Indeed, helping Cornell's newest alumni stay connected is the task facing Margaux Neiderbach '99, who joined Alumni Affairs and Development as its first director of student and young alumni programs in 2009. Her staff of four includes three young alumni: Pat Burns '09, Corey Earle '07, and Svante Myrick '09. Their mission is to engage Cornellians from orientation to graduation and beyond, with the goal of establishing lifelong relationships. Neiderbach and her team travel across the country producing young alumni events and meeting with graduates. They create opportunities for students to become involved in the alumni world, increase student and alumni interaction, and support young alumni volunteers and leaders in their roles on behalf of the University. In addition, her group oversees the Senior Class Campaign, class programs for alumni up to twenty years out, and reunions for the youngest classes. "I truly enjoy connecting with young alumni, finding out what excites them about the University, and creating opportunities for Cornell to benefit them personally and professionally," Neiderbach says.

To support student and young alumni initiatives, Neiderbach's team depends on the talents of many of its young alumni stars, such as Rebecca Robbins '09, co-president of her class. "It's imperative that we stay connected and that we give back," Robbins says. "But 'I'm giving back' doesn't just mean financially; some classmates are not able to. So we're also thinking of creative ways to engage people to give back in the form of time and talent."

One unique event that Robbins helped manage, with the support of Student and Young Alumni Programs, took place last summer in New York City. Members of the Class of '09 welcomed the Class of '10 to New York with a panel that focused on the transition from student to professional or graduate student. Panelists—who represented a variety of post-Cornell career paths including finance, medical school, law school, accounting, consulting, nonprofits, and marketing—discussed alumni opportunities and life outside of work. After the event, members of the two classes went to a nearby bar to continue networking. "I think it was really successful for both the panelists and the attendees," says Robbins, who is looking into other events to bring her classmates together with other alumni.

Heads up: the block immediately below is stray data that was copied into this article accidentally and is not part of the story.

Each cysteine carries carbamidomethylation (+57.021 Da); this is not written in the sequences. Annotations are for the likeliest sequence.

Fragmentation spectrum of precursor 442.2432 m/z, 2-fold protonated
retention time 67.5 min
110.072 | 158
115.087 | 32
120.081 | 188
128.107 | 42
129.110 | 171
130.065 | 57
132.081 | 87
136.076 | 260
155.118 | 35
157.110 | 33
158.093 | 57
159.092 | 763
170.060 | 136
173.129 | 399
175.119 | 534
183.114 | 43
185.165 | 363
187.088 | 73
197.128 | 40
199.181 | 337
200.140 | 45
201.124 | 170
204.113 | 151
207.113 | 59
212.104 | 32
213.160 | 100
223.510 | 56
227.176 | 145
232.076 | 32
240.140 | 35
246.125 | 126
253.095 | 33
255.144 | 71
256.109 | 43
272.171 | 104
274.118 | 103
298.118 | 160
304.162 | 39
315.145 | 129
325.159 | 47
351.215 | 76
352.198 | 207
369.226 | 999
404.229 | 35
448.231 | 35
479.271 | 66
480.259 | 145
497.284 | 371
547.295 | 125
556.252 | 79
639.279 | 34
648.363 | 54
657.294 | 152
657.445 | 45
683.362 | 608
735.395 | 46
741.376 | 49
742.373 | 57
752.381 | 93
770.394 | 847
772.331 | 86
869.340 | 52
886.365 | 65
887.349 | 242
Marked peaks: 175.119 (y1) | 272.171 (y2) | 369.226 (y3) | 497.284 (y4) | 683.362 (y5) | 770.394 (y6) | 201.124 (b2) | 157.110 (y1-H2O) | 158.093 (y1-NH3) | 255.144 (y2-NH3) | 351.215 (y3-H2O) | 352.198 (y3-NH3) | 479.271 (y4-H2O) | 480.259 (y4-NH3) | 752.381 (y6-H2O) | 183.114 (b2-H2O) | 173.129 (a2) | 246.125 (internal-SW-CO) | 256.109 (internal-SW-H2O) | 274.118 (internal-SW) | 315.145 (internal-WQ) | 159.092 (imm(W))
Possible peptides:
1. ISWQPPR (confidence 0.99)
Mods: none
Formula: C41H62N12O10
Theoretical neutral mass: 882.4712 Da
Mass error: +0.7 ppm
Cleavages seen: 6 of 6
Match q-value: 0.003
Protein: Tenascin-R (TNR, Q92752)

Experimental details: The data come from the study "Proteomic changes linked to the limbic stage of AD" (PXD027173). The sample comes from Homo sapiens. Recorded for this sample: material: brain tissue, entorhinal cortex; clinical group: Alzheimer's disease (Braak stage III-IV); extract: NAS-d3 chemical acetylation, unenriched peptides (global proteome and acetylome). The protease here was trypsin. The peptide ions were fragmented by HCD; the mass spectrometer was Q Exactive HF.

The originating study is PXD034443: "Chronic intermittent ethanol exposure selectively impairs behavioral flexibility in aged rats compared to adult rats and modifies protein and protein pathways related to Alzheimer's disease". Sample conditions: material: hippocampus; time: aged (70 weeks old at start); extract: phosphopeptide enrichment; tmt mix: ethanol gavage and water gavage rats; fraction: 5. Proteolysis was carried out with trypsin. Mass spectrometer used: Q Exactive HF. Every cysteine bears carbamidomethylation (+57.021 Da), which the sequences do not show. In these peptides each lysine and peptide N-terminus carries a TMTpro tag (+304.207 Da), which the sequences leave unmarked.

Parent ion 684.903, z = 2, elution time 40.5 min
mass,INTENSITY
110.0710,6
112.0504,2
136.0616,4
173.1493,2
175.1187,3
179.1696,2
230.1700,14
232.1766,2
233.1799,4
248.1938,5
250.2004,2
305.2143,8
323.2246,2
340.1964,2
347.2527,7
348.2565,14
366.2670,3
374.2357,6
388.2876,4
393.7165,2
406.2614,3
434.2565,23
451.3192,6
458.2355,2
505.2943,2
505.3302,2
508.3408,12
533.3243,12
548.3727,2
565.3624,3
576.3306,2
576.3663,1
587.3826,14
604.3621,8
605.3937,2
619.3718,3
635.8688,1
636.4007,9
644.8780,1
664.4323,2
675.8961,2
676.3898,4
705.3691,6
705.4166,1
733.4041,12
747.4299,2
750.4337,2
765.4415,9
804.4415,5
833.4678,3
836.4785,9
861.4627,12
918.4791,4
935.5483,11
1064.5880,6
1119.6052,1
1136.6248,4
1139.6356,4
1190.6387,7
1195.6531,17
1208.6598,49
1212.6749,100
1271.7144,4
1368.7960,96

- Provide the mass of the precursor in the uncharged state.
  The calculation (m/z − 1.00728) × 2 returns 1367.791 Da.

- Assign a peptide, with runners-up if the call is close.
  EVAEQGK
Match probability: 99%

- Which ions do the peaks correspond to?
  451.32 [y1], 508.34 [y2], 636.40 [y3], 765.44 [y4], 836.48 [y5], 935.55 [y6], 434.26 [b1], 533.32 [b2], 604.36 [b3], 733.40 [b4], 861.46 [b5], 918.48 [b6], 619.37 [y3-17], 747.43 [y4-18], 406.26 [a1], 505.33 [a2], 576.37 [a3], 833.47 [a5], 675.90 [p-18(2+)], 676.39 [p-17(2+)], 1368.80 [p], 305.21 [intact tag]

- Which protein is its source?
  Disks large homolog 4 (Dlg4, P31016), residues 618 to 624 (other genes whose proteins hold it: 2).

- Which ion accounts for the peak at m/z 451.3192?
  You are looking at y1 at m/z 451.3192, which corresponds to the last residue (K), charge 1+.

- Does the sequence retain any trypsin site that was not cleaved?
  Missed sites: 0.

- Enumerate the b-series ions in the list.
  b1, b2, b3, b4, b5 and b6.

The biggest challenge for Student and Young Alumni Programs is getting young graduates to keep their contact information up to date. As they move and change jobs frequently, it can be hard to keep track. "We hear from young alumni all the time who think there aren't activities in their area," Neider-bach says. "Once they update their information, they start to receive event invitations and volunteer opportunities and realize that Cornellians are everywhere and they are quite active."

As Student and Young Alumni Programs develops, it will offer more ways to bring alumni and students together. This summer, for example, networking events will be held for undergrads working as interns in New York City, Boston, and San Francisco. In May, a "Life After Cornell" presentation by alumni leaders offered information on CAAAN, regional club programs, diversity alumni associations, career services, and networking opportunities. The Class of 2011 was also invited to participate in the first-ever "Reunion Zero" on campus two weeks after graduation, featuring a barbecue and opportunities to mingle with the other 6,000 alumni celebrating their reunions.